Don't get nailed by a 17-year-old driver editing his or her Facebook profile.
Don't get nailed by a 17-year-old driver editing his or her Facebook profile. (Photo: iStock)
In Stride

Runners, Stick to This Side of the Road

Six tips to get you home happy, and in one piece.

Don't get nailed by a 17-year-old driver editing his or her Facebook profile.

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If you keep tabs on aging rockers and their brushes with the law, chances are you read about a recent incident involving David Crosby and an ill-fated roadside runner in California. Crosby was driving about 50 miles per hour in a black Tesla when he slammed the runner from behind. The runner suffered several fractures and lacerations after impact, and needed to be airlifted to a Santa Barbara hospital. Crosby, 73, who was driving the speed limit at the time, maintained that he was blinded by the sun and didn’t see the runner, who is expected to make a full recovery.

It all seems like an unfortunate accident, but there’s a catch: The runner, it appears, was running with traffic, not against it. Though not illegal on a national level, that move goes against common sense.

You should always run on the side of the road facing oncoming traffic. The majority of runners already know this, but every now and then I still see people huffing along with traffic on a two-way stretch of road outside Santa Fe, where I live. (New Mexico, by the way, is ranked the second worst state for pedestrian fatalities, after Delaware.) I always wonder if these runners are mildly suicidal or just choose to temporarily forswear common sense while releasing endorphins and blasting Katy Perry on their iPods.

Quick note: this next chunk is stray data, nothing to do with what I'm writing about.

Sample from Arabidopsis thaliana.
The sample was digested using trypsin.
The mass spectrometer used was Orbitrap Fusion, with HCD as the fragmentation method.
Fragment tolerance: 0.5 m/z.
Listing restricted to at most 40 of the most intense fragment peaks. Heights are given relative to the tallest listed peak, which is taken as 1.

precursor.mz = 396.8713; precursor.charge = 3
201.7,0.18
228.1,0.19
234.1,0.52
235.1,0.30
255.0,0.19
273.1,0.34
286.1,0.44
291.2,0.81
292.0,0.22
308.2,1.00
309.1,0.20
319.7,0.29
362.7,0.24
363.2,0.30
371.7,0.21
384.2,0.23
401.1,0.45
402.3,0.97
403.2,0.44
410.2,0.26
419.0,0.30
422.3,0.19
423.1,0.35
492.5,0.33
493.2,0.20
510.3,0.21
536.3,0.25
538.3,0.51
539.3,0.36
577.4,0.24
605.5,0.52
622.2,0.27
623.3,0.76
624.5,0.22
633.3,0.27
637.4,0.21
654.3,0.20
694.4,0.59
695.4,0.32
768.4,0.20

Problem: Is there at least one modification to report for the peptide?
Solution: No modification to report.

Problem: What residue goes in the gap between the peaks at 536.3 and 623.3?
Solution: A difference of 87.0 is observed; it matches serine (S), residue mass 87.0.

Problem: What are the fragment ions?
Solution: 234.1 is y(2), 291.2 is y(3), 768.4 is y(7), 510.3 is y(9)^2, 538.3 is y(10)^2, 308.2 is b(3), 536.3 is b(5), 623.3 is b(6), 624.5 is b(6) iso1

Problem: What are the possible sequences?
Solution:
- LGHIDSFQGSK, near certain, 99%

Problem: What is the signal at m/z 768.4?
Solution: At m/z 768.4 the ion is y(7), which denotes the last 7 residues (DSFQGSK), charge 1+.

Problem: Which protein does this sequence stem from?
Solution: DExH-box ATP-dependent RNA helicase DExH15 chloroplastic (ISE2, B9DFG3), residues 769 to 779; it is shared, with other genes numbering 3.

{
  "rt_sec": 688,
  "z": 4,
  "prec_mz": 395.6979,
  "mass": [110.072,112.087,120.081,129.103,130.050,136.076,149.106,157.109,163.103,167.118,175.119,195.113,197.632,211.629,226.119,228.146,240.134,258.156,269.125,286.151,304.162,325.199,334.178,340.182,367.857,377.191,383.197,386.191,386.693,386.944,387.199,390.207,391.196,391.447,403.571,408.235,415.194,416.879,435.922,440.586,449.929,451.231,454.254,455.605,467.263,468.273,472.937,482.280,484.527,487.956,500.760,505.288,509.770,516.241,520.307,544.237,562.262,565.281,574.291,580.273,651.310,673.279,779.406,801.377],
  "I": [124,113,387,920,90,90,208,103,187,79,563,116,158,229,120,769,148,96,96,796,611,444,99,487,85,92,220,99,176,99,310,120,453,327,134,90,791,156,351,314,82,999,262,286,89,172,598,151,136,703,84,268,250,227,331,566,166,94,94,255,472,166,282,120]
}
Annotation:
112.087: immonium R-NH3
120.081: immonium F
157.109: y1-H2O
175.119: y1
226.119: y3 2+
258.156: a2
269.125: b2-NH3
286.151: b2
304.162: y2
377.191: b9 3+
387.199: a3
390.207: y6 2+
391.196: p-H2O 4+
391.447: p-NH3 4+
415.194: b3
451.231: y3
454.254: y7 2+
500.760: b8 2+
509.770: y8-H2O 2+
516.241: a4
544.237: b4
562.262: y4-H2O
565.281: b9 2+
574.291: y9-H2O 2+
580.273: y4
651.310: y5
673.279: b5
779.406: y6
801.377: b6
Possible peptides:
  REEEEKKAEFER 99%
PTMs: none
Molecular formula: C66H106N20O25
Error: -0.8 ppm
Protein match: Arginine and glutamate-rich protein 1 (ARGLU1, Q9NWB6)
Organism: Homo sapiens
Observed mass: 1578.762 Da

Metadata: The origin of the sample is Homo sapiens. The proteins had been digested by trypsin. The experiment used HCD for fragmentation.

And it is just common sense. You want to see traffic that’s coming at you because you want to give yourself a chance to get out of the way, even if that means a last-second, headfirst dive into some gnarly sagebrush. (I haven’t had to do this. Yet.)

That pedestrians should keep left is also the official stance of the U.S. Department of Transportation, whose latest statistics show that while U.S. traffic fatalities declined by nearly 25 percent from 2003 to 2012, likely due to better vehicle safety features, the number of pedestrian fatalities in traffic accidents has remained constant.

I’m not saying runners trotting along with traffic are solely responsible for the steady annual number of pedestrian deaths. But it’s one thing that we, as runners, can control and easily change to up our chances of making it home whole. Yes, we like to pick on squinting geriatrics for their impaired ability behind the wheel. Yes, the proliferation of cell phones in recent years has diverted drivers’ attention when they should be focusing on the road. We all know we shouldn’t text while driving, but many people still do it. Ditto, social media. Would you feel safe running with your back towards traffic if you knew some 17-year-old was bombing up the road in a mammoth SUV while editing his Facebook profile?

Of course, the wise thing to do is to avoid such a situation altogether and restrict your running to trails and car-free paths, but sometimes we don’t have a choice. So, at the risk of sounding like an overprotective mama, here are a few simple reminders on road running:

  • Keep left. You learned this when you were a kid. Stick to it.
  • Two exceptions to the previous rule: 1. Go to the right side of the road if it has a significantly wider shoulder, in which case you won’t really be running on the road anyway. 2. Run with traffic if visibility for drivers in the other direction is severely impaired, e.g. from sunlight or a hail storm. (Why are you running in a hail storm?)
  • Wear bright, reflective colors when running in poor visibility.
  • Ditch your headphones for runs when you’re sharing the road.
  • If you have to run with vehicular traffic, try to avoid doing it at night. USDOT statistics show that in recent years approximately 70 percent of pedestrian fatalities occurred between 6 p.m. and 5:59 a.m. If you absolutely must run in the dark, wear a bright headlamp.
  • And that’s it. Easy tips that will help you stay out of morbid local news headlines.

“Living,” as Jackson C. Frank once wrote, “is a gamble, baby,” but you might as well hedge your bets.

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Lead Photo: iStock